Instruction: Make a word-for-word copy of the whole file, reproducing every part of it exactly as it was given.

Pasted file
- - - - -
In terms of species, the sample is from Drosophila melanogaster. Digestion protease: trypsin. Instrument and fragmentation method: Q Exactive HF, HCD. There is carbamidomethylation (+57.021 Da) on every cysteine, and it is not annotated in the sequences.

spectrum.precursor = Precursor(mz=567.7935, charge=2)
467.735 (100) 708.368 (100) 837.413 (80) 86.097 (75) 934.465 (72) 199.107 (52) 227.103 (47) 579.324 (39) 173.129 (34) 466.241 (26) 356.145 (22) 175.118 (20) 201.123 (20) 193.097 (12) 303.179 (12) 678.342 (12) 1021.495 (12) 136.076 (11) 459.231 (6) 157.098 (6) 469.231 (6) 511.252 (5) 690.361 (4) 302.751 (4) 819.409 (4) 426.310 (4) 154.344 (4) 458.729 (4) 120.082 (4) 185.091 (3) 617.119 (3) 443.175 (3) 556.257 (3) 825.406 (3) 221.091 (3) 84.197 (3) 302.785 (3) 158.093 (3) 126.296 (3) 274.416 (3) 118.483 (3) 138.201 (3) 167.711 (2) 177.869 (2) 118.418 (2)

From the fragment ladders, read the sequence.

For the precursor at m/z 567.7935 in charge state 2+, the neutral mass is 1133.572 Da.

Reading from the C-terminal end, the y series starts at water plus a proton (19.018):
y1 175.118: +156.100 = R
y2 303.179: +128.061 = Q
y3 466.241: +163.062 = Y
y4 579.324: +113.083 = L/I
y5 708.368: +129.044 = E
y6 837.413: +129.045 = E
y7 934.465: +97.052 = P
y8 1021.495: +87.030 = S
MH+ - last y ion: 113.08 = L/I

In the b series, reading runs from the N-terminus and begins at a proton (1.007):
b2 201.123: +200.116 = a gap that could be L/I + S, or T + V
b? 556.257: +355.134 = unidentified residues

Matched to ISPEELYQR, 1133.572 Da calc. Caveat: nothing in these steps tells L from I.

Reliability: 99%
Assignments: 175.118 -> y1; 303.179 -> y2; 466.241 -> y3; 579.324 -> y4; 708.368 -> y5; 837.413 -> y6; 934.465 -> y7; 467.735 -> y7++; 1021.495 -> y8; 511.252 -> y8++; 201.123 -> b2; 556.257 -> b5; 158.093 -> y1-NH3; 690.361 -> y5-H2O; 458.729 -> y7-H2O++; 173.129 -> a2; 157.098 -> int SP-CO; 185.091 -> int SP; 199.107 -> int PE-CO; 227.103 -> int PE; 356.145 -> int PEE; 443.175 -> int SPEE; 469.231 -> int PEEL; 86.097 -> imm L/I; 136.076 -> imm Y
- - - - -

In terms of species, the sample is from Drosophila melanogaster. Digestion protease: trypsin. Instrument and fragmentation method: Q Exactive HF, HCD. There is carbamidomethylation (+57.021 Da) on every cysteine, and it is not annotated in the sequences.

spectrum.precursor = Precursor(mz=567.7935, charge=2)
467.735 (100) 708.368 (100) 837.413 (80) 86.097 (75) 934.465 (72) 199.107 (52) 227.103 (47) 579.324 (39) 173.129 (34) 466.241 (26) 356.145 (22) 175.118 (20) 201.123 (20) 193.097 (12) 303.179 (12) 678.342 (12) 1021.495 (12) 136.076 (11) 459.231 (6) 157.098 (6) 469.231 (6) 511.252 (5) 690.361 (4) 302.751 (4) 819.409 (4) 426.310 (4) 154.344 (4) 458.729 (4) 120.082 (4) 185.091 (3) 617.119 (3) 443.175 (3) 556.257 (3) 825.406 (3) 221.091 (3) 84.197 (3) 302.785 (3) 158.093 (3) 126.296 (3) 274.416 (3) 118.483 (3) 138.201 (3) 167.711 (2) 177.869 (2) 118.418 (2)

From the fragment ladders, read the sequence.

For the precursor at m/z 567.7935 in charge state 2+, the neutral mass is 1133.572 Da.

Reading from the C-terminal end, the y series starts at water plus a proton (19.018):
y1 175.118: +156.100 = R
y2 303.179: +128.061 = Q
y3 466.241: +163.062 = Y
y4 579.324: +113.083 = L/I
y5 708.368: +129.044 = E
y6 837.413: +129.045 = E
y7 934.465: +97.052 = P
y8 1021.495: +87.030 = S
MH+ - last y ion: 113.08 = L/I

In the b series, reading runs from the N-terminus and begins at a proton (1.007):
b2 201.123: +200.116 = a gap that could be L/I + S, or T + V
b? 556.257: +355.134 = unidentified residues

Matched to ISPEELYQR, 1133.572 Da calc. Caveat: nothing in these steps tells L from I.

Reliability: 99%
Assignments: 175.118 -> y1; 303.179 -> y2; 466.241 -> y3; 579.324 -> y4; 708.368 -> y5; 837.413 -> y6; 934.465 -> y7; 467.735 -> y7++; 1021.495 -> y8; 511.252 -> y8++; 201.123 -> b2; 556.257 -> b5; 158.093 -> y1-NH3; 690.361 -> y5-H2O; 458.729 -> y7-H2O++; 173.129 -> a2; 157.098 -> int SP-CO; 185.091 -> int SP; 199.107 -> int PE-CO; 227.103 -> int PE; 356.145 -> int PEE; 443.175 -> int SPEE; 469.231 -> int PEEL; 86.097 -> imm L/I; 136.076 -> imm Y